What Fridays Look Like For Me Now
This was such a pinnacle year in our life as a family, as well as a TNT team. This was the year all of our kids would (finally!!!) be in school all five days of the week. For fourteen years, I had juggled the whole working-mom-stays-home-and-works-crazy-hours thing, paying babysitters, tag-teaming with Tim as to who would work what shift… and finally, finally, the day that I had dreamed of had arrived: 8:15am on the first day of school, out they all went tumbling out of the van, toting backpacks and blowing kisses… and I was FREE! Free to run errands, free to research our next business plan and project, free to work on our books and accounts during the day so I could be home in the afternoons and evenings. It was looking so.good.
But then I got a call that changed our lives forever.
The caller asked if we would consider fostering a four year old little boy with the hope of getting him back to his parents. This little boy had never been in school, and struggled with any type of structured activity, usually ending in a tantrum over anything he did not want to do. Three days of preschool would be a total stretch for him, if we could even get him to behave enough to stay enrolled. So many Ifs and Unknowns.
But something in my heart jumped to life, and began turning the wheels of my mind, determined to make things work. We were petrified, for sure: we had only become certified foster parents with the intention of adopting two kids, but we had been waiting so long for our Forever Kids, we were asking God if there was something we were missing. His response to our prayers seemed to be sending this little guy. We agreed to meet him, scared to death and exhilaratingly hopeful at the same time.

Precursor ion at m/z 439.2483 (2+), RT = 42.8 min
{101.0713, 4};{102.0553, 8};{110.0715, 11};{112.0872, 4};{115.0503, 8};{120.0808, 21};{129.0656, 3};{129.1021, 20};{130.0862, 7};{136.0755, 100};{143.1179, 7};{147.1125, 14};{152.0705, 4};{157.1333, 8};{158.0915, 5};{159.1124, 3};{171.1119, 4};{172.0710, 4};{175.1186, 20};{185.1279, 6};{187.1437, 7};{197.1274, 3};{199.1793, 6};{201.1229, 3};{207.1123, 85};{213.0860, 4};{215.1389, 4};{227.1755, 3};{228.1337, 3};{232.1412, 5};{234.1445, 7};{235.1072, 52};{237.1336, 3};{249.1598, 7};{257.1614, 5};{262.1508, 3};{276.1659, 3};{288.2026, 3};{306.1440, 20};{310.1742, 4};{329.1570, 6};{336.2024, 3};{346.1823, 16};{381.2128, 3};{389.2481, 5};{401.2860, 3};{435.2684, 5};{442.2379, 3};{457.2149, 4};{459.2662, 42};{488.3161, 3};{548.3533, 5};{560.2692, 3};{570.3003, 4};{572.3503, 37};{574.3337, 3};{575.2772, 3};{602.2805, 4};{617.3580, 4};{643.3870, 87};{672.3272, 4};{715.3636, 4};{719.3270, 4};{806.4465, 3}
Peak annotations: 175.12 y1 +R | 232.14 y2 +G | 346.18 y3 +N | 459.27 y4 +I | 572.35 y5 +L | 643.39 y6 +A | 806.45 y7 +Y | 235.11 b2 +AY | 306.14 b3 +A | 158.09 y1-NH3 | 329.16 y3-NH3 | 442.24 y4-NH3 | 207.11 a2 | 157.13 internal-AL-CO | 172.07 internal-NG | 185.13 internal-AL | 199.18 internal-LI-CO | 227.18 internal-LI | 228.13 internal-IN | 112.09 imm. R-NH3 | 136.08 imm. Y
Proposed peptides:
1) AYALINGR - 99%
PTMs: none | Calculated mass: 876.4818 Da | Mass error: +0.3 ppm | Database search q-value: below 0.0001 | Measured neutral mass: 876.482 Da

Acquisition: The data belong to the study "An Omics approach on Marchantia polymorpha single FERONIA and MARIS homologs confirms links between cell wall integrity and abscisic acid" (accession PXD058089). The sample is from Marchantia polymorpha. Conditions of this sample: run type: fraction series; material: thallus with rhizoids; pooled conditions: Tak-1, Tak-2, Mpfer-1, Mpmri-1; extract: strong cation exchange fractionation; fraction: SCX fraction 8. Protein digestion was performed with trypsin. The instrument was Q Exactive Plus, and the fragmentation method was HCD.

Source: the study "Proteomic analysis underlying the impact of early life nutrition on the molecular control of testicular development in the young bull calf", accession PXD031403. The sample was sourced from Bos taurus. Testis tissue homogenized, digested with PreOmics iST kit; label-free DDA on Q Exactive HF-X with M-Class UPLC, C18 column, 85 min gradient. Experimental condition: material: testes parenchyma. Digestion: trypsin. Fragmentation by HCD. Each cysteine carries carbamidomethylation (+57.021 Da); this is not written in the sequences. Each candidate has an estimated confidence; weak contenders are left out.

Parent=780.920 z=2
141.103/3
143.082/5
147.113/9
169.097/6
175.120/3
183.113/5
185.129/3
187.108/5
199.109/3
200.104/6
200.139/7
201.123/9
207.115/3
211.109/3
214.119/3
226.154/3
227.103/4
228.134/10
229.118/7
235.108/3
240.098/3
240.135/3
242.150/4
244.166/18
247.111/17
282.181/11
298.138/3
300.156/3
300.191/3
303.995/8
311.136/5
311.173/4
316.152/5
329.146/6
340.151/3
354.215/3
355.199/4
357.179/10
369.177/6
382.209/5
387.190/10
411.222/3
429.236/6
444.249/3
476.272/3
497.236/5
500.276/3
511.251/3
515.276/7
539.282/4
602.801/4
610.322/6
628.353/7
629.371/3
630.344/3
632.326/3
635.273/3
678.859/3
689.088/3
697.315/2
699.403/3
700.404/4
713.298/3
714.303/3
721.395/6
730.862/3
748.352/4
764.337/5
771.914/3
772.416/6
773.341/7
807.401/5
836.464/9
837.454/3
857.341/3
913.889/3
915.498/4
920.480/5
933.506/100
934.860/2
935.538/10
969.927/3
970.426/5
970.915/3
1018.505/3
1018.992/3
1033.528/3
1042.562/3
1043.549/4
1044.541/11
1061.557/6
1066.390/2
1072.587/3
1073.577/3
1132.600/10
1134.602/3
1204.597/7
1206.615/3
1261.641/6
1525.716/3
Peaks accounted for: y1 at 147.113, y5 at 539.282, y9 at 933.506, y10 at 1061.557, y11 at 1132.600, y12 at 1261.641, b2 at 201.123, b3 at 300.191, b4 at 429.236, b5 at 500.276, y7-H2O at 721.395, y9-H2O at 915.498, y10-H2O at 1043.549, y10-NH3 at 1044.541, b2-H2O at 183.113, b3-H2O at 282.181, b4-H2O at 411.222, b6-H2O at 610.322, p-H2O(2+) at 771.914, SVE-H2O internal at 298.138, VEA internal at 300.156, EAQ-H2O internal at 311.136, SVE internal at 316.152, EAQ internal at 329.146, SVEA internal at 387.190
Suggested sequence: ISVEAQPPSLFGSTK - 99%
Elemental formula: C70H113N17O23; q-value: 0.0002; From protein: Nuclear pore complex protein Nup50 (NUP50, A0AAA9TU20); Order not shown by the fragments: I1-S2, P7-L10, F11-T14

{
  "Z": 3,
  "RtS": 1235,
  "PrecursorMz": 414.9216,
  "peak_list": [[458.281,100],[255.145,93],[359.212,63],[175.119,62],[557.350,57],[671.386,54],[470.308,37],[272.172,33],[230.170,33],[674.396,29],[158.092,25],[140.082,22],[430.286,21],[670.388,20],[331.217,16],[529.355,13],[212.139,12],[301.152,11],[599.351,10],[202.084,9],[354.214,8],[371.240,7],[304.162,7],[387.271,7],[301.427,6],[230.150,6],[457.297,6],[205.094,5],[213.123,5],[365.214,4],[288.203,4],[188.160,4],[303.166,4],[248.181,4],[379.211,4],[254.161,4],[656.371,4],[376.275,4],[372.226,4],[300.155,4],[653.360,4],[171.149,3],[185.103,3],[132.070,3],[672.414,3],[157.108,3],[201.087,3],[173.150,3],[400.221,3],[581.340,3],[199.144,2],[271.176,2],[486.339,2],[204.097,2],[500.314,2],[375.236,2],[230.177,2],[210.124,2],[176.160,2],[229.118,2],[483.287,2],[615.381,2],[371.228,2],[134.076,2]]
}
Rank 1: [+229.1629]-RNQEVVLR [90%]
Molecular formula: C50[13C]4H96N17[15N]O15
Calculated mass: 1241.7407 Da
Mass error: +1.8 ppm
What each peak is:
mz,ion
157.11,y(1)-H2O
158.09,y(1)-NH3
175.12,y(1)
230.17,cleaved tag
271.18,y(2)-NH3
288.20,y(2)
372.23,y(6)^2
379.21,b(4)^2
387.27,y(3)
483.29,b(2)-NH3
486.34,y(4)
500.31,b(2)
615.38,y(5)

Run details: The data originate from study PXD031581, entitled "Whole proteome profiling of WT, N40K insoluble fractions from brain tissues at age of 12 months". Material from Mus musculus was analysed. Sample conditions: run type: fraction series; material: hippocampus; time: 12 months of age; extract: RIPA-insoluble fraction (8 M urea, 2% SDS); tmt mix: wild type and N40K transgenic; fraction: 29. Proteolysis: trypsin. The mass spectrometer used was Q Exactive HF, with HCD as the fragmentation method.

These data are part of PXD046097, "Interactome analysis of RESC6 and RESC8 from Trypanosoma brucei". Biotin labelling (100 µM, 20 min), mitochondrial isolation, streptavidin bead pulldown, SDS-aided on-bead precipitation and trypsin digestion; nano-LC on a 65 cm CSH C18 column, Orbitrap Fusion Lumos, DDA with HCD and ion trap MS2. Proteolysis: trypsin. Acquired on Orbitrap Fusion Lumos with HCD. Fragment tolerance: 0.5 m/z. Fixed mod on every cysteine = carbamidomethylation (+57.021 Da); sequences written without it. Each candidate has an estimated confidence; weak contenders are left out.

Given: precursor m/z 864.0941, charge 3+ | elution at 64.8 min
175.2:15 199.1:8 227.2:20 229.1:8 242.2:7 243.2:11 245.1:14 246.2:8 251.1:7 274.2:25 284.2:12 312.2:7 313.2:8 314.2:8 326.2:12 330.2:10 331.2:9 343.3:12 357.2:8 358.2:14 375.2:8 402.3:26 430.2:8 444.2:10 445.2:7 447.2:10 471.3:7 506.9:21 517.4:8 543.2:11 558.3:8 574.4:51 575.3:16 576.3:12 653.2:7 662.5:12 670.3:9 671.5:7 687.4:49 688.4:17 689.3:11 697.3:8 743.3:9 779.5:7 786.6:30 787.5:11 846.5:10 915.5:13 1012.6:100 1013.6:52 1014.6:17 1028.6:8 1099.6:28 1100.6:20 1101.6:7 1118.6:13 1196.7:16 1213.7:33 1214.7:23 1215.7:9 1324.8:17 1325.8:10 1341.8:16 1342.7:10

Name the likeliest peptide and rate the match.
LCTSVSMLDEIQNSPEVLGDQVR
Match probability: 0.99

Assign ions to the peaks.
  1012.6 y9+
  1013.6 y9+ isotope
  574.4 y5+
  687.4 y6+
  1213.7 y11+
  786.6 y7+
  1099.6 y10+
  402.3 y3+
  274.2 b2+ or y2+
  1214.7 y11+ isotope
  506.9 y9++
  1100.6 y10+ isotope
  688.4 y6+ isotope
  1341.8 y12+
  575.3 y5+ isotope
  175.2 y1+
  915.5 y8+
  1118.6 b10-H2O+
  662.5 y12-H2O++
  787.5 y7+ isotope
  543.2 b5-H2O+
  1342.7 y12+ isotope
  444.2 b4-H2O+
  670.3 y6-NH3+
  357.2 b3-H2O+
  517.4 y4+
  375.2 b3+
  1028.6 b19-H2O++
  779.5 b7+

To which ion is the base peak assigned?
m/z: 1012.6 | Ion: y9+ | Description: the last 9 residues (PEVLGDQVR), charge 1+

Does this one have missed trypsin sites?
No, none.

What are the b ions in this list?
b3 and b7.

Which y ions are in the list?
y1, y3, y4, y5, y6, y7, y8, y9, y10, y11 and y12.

It was love at first sight. The blind kind of love, that turns its eye from misbehaving and focuses solely on the light inside of sparkly eyes. The sweet kind of love, that forgives the million transgressions from lack of teaching and instead looks at the potential at What Could Be. That crazy kind of love.
Within a few days, we moved in our beautiful new baby boy and began adjusting to a New Normal. The word Exhausting does not fully explain how we felt at first. This little boy feared and hated bedtime with a passion, struggled with nightmares and threw the tantrums to vent his emotions. Even at 3am. Watching our children open up their lives to embrace another human being gave peace to the panic I felt at the havoc our New Life had brought. We were foster parents. What?!
Probably the next hurdle I had to overcome was my work load. Our team had known about our intentions to adopt for quite some time, and had been fully supportive from the get-go. When we had to dash out the door for foster parent classes, they would stay late to deliver the customer vehicle, or work overtime to make sure the last car was finished, never once complaining. But foster parenting had never occurred to me, so how could I be prepared for something I never thought of?
Not so for our team. They rallied around us with a kindness I could barely receive in my exhausted mental and emotional condition. They high-fived that little guy and texted encouraging prayers on the days I had to leave work early to run to the school for tantrum control when he found out it wasn’t his turn to be the helper.
I cannot tell a lie: I grieved a little. Maybe a lot? Who knows? Grief is grief, and the ones experiencing it cannot measure its depth. I grieved over the life I had just begun, where I could think in uninterrupted silence as I drove to errands alone. I wrestled with guilt that no, actually, I would not be grocery shopping by myself any time soon. Matter of fact, I would be accompanied by a child that I had just met, who did not know that rolling on the floor in the aisles at Walmart is not socially acceptable. Sometimes, not often, I cried a little. Many times, I prayed. For strength, for courage, for direction, for endurance. And if I ever heard God speak, whenever He would reply, it was always the same words: “How far would you go to save a life?”